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Everything You Wanted to Know About Birds

There are around 10,000 species of birds. Some are as common and urban as a pigeon, often referred to as the avian equivalent of the street cat. Some are as exotic and colorful as a toucan. They all lay eggs, but that's just about the only thing they have in common! The variety in shape, size, color, and behavior is vast; while the smallest bird, the Bee Hummingbird, will grow to a maximum of 2.4" (6.1 cm), the largest bird of all, the common ostrich, averages 6'9" (210 cm). Let's see what else there is to know about them. 

The flight of the bird

Aerodynamic anatomy

bird facts birds mid air
Most of us know that in general, the feathers in combination with the structure of the wings and their movement, are what enables a bird to fly. But did you know that many birds even have hollow bones? This contributes to an all-over low body mass, and when the powerful muscles in the wings flick away, they can conquer the wind effortlessly.

But how do they steer? 

bird facts bird mid air
The steering is done with small movements of the wing and tail. The bird's physique is what determines the nature of its flight: while some fly high altitudes, using swift short movements, others will fly low, using long but powerful movements. Hummingbirds can fly up to 60 mph (96.5 km/h) and in any direction, including backward and straight upwards.

Flightless birds

bird facts cassowary
Some won't fly at all. Such is the Kiwi, the ostrich, the emu, and the cassowary, as depicted in the picture above. And, you guessed it- the penguins. Why do they all have feathers and wings, then? These are used mainly for insulation purposes, like fur. The wings were used to fly eons ago. Over millions of years of evolution, these birds lost their ability to fly because they didn't need to fly: in their migrations, they found an ecosystem that provided them enough food so they didn't have to fly looking for more. Another reason could be the lack of predators- this is likely the case of the Kiwi, for instance, who lives on an island where predators couldn't reach. 

The birds' anatomy 

The beak

bird facts toucan
The beak can tell us a lot about a bird's nutrition. Longer, thinner beaks are mainly used for pin-picking small insects and worms from the ground. Thicker, cone-shaped beaks will be used to crack seeds. Some birds have developed special beaks, like the pelican. Some birds use other techniques, like crows and vultures: they drop hard nuts or bones from high altitudes to crack them. Hummingbirds have a long tubular beak they use as a straw to feast on nectar. They do so every 15 to 20 minutes to keep their energy and high-speed up.
The beak is also used for grooming and nesting. Most birds' diets will be pretty light, while birds of prey can eat up to 50% of their body weight. The larger ones will even catch prey that is heavier than their own body mass. But none can measure up to the toucan- these birds have the largest beak of all birds, in relation to body size!
Birds don't have teeth, so once they pick a bite with their beak they swallow it whole. Instead of teeth, they have an organ called a gizzard- a muscly, powerful stomach that helps them break down large bites of food.


bird facts white pecock
But the real interesting thing is their feathers. Did you know birds shed their feathers, much like our pets shed their fur? They do this twice a year, sometimes even 3 times, in a process called molting. Their feathers don't keep on growing and growing as the hair on our heads does. So once a feather is compromised, it will have to be replaced.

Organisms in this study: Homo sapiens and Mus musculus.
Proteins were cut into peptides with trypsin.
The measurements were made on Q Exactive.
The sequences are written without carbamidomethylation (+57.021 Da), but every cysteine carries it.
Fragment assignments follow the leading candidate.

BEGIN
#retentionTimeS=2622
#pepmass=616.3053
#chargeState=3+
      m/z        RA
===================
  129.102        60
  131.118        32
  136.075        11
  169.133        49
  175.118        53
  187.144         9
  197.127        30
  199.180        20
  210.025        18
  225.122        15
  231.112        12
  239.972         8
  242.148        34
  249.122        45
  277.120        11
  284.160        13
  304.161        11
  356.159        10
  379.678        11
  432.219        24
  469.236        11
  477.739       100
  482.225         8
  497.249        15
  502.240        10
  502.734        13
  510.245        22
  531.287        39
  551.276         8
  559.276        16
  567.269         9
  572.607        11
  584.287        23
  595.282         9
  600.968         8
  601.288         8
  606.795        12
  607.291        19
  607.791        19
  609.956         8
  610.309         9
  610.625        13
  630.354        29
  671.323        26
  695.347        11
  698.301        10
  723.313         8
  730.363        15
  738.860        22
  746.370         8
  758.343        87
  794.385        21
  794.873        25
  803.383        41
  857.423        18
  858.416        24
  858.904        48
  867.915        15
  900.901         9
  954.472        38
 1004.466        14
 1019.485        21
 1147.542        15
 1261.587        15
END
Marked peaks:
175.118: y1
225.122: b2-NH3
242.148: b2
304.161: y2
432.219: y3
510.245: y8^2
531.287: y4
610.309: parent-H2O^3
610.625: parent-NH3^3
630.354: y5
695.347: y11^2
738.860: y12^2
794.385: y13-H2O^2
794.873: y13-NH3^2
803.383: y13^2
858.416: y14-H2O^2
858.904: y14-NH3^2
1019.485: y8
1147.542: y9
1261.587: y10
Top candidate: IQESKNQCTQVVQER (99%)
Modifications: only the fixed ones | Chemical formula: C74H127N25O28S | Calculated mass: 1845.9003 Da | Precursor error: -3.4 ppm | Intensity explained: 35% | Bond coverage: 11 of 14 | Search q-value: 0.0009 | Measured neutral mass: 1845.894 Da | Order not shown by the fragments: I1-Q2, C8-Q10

bird facts golden eagle
As expected, even their perception is unlike any other animal. Their eyesight is different than that of mammals. Most bird' eyes are located at either side of their heads, providing them a wider field of view than ours, like a wide-lens camera. But this comes with a price: they don't have such good depth perception. And that is why, often in the springtime, they're likely to fly crashing into windows. This is because in spring, when they get territorial, they're more likely to try and chase off any bird that comes near their territory. Come nesting season, they become less aggressive. 
Birds of prey have much better eyesight. Golden eagles can spot a small rodent from 2 miles (3.2 kilometers) away. They will have a clear vision as long as it's light outside, including in the dim dawn light. But come nightfall, they can't manage that well; the pupil of an eagle’s eye is not big enough for night vision.


Fun, bite-size facts

bird facts flamingo


  • Approximately the size of a billiard ball, the Ostrich's eyes are the largest of any animal that lives on land. Their eyes are actually bigger than their brains.

  • When napping in groups, ducks appoint guards that sleep with one eye open. They thus determine which side of the brain will remain awake.

  • Some swiftlets build nests entirely out of their hardened saliva. 

  • The Australian Bassian farts toward the ground to expose worms and other insect prey, which are drawn to the smell.

  • Some birds can nap midair.

  • The Migratory Bird Treaty Act prevents domestic birds from being bought or sold for commercial purposes. Thus, if you ever see a bird in a movie, it's either imported or a computer effect.

  • The bearded vulture's diet consists of 70%-90% bone: they drop those to the ground so they shatter and expose the bone marrow. They're the only species in the entire world that dresses up to assert dominance: they dye their feathers red with soil.

Source: MentalFloss, MentalFloss, BritannicaFunKidsLive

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